A specification test for a single-index binary outcome model in semiparametric estimation
(with Joao Santos Silva).
- Coming soon.

Working Papers

Regression with imputed dependent variables
(with Thomas Crossley and Peter Levell)
IFS WP 19/16 ISER WP 2019-07
[Stata package]

Researchers are often interested in the relationship between two variables, with no single data set containing both. A common strategy is to use proxies for the dependent variable that are common to two surveys to impute the dependent variable into the data set containing the independent variable. We show that commonly employed regression or matching-based imputation procedures lead to inconsistent estimates. We offer an easily-implemented correction and correct asymptotic standard errors. We illustrate these with Monte Carlo experiments and empirical examples using data from the US Consumer Expenditure Survey (CE) and the Panel Study of Income Dynamics (PSID).

Political Connections and Firms: Network Dimensions
(with Maurizio Bussolo and Simon Commander)
World Bank Policy Research WP No 8428 IZA DP No 11498

Business and politicians' interaction is pervasive but has mostly been analyzed with a binary approach, i.e. either a firm is connected to a politician or not. Yet the network dimensions of such connections are ubiquitous. This paper uses use a unique data set for seven economies that documents politically exposed persons and their links to companies, political parties, and other individuals. The data set is used to identify networks of connections, including their scale and composition. The analysis finds that all country networks are integrated having a Big Island. They also tend to be marked by small-world properties of high clustering and short path length. Matching the data to firm-level information, the paper examines the association between being connected and firm-level attributes. The originality of the analysis is to identify how location in a network, including the extent of ties and centrality, is correlated with firm scale and performance. In a binary approach, such network characteristics are omitted and the scale and economic impact of politically connected business may be significantly mis/under-estimated. By comparing the results of the binary approach with the network approach, the paper also assesses the biases that result from ignoring network attributes.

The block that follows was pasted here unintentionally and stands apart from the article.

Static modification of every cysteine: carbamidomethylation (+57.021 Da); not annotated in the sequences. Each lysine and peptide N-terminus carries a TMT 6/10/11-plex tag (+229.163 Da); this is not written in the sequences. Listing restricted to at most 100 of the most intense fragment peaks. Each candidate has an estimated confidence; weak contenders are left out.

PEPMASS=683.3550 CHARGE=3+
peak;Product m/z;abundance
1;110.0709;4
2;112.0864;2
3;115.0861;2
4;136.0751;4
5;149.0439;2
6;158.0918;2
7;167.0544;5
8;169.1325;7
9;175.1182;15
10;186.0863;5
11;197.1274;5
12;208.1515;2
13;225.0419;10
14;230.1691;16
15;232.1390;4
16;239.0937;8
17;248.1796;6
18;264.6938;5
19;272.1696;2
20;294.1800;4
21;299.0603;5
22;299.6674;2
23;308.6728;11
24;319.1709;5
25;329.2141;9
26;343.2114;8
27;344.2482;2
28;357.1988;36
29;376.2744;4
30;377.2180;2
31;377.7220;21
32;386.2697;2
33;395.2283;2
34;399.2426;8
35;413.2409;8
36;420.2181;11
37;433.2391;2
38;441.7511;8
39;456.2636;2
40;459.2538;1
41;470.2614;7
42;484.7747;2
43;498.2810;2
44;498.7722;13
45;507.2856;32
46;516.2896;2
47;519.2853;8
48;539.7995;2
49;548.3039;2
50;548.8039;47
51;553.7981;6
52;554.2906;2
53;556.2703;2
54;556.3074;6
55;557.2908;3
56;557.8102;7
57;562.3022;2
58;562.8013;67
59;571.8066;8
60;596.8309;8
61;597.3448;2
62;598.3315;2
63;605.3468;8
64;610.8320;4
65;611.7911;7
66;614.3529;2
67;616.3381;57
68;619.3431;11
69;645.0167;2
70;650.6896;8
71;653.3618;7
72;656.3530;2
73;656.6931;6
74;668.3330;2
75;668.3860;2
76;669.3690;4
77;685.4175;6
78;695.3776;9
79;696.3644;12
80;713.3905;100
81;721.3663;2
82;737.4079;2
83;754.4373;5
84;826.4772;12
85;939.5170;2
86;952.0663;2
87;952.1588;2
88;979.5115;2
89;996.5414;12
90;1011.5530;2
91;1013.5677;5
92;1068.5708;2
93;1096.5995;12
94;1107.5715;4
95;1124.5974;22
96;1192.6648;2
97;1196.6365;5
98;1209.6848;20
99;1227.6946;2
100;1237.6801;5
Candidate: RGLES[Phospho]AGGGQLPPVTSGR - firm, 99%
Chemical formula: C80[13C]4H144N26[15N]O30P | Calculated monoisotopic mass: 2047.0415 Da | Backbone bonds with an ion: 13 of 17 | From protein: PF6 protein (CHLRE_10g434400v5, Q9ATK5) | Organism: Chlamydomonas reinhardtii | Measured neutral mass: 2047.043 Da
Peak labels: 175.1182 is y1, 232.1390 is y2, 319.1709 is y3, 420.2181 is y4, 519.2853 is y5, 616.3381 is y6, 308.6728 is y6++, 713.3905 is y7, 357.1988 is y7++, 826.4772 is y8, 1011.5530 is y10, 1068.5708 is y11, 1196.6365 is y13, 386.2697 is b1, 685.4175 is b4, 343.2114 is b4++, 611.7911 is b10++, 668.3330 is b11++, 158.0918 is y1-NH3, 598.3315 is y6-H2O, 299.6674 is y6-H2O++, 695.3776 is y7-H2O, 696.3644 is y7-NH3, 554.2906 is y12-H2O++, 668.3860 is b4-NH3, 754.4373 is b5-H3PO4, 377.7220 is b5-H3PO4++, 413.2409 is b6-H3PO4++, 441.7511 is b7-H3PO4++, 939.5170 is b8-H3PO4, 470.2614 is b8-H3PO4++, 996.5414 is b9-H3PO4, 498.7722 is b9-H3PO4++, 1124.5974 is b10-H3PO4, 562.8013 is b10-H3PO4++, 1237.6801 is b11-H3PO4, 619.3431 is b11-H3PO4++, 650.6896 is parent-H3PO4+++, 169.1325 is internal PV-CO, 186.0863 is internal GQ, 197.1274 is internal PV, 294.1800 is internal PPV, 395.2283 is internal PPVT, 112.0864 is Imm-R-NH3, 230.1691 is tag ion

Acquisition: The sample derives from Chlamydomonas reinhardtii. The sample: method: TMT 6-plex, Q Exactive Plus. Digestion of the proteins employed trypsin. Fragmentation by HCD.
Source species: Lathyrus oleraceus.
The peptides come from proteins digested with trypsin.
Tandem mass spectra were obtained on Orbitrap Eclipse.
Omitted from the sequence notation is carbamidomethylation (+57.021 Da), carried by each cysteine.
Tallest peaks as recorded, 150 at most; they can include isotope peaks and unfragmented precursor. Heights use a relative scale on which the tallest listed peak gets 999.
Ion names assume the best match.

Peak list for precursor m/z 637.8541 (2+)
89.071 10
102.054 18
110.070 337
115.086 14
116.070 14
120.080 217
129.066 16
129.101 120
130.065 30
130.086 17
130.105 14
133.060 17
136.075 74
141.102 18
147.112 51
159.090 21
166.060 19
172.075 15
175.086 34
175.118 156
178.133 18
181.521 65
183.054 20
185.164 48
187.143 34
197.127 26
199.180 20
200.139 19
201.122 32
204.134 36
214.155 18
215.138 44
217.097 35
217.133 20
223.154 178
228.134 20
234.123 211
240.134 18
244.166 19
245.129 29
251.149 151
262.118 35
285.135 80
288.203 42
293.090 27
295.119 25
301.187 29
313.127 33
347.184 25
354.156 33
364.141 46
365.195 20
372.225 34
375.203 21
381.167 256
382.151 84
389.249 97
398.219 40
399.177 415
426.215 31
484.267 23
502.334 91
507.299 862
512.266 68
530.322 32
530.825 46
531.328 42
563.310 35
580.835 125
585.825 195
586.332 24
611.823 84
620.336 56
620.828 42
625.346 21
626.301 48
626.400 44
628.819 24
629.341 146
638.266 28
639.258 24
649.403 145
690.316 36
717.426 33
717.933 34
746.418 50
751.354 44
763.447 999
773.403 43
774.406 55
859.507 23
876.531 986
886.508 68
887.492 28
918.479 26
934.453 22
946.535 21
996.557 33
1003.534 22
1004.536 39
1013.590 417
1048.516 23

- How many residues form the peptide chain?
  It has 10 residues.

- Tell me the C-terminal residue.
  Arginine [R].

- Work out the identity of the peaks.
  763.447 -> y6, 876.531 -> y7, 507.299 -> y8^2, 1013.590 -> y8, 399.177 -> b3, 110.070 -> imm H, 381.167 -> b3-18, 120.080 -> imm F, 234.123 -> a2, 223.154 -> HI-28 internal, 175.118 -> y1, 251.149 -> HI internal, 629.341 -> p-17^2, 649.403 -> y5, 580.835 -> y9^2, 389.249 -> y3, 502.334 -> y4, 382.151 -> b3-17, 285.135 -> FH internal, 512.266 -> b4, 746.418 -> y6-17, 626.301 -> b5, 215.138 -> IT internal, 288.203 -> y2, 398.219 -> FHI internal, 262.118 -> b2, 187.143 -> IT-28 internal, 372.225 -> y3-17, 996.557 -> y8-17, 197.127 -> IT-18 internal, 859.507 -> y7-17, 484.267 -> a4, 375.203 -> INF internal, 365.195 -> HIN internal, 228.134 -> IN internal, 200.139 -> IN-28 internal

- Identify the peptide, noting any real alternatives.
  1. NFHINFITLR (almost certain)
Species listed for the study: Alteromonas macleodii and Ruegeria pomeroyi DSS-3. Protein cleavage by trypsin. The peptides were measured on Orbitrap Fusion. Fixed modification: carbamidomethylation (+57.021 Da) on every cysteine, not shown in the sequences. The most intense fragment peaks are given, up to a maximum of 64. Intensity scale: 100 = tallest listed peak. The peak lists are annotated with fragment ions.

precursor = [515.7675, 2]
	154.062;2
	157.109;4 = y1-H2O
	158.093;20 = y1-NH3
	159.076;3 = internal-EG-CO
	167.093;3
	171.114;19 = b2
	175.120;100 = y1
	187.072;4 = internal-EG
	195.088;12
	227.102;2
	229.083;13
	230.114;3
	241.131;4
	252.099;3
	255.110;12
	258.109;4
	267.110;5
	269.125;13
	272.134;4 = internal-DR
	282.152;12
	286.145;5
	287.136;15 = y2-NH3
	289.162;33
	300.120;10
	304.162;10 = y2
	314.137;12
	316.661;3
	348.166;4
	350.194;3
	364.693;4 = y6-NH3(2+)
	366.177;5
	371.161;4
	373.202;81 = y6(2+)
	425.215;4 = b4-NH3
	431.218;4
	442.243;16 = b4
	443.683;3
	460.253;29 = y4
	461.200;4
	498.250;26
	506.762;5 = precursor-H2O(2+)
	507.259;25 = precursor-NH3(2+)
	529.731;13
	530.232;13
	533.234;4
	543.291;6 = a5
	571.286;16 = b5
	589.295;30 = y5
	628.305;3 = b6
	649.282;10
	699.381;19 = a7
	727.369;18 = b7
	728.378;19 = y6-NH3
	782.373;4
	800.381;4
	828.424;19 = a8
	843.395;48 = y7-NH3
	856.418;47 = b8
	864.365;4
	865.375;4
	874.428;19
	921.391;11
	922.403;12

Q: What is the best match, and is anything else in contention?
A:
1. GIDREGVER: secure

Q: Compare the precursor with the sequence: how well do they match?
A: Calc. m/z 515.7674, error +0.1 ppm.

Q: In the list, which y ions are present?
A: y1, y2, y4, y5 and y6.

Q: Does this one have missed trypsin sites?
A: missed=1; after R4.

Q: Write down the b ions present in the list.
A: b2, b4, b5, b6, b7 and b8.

Refereed Journal Articles

Sebert, S., Lowry, E., Aumuller, N., et al. (2019) "Cohort profile: The DynaHEALTH consortium – a European consortium for a life-course bio-psychosocial model of healthy ageing of glucose homeostasis" International Journal of Epidemiology, 48(4): 1051–1051k.

Sacher, P., Kolotourou, M., Poupakis, S., Chadwick, P., Radley, D., and Fagg, J. (2019) "Addressing childhood obesity in low-income, ethnically diverse families: outcomes and peer effects of MEND 7–13 when delivered at scale in US communities." International Journal of Obesity, 43: 91-102.
[Press Release]

Refereed Chapters

Developmental Origins of Health Inequality, Chapter in Oxford Research Encyclopedia of Economics and Finance, also IFS WP 19/17, HCEO WP 2019-041, and IZA DP No 12448 (with Gabriella Conti and Giacomo Mason) .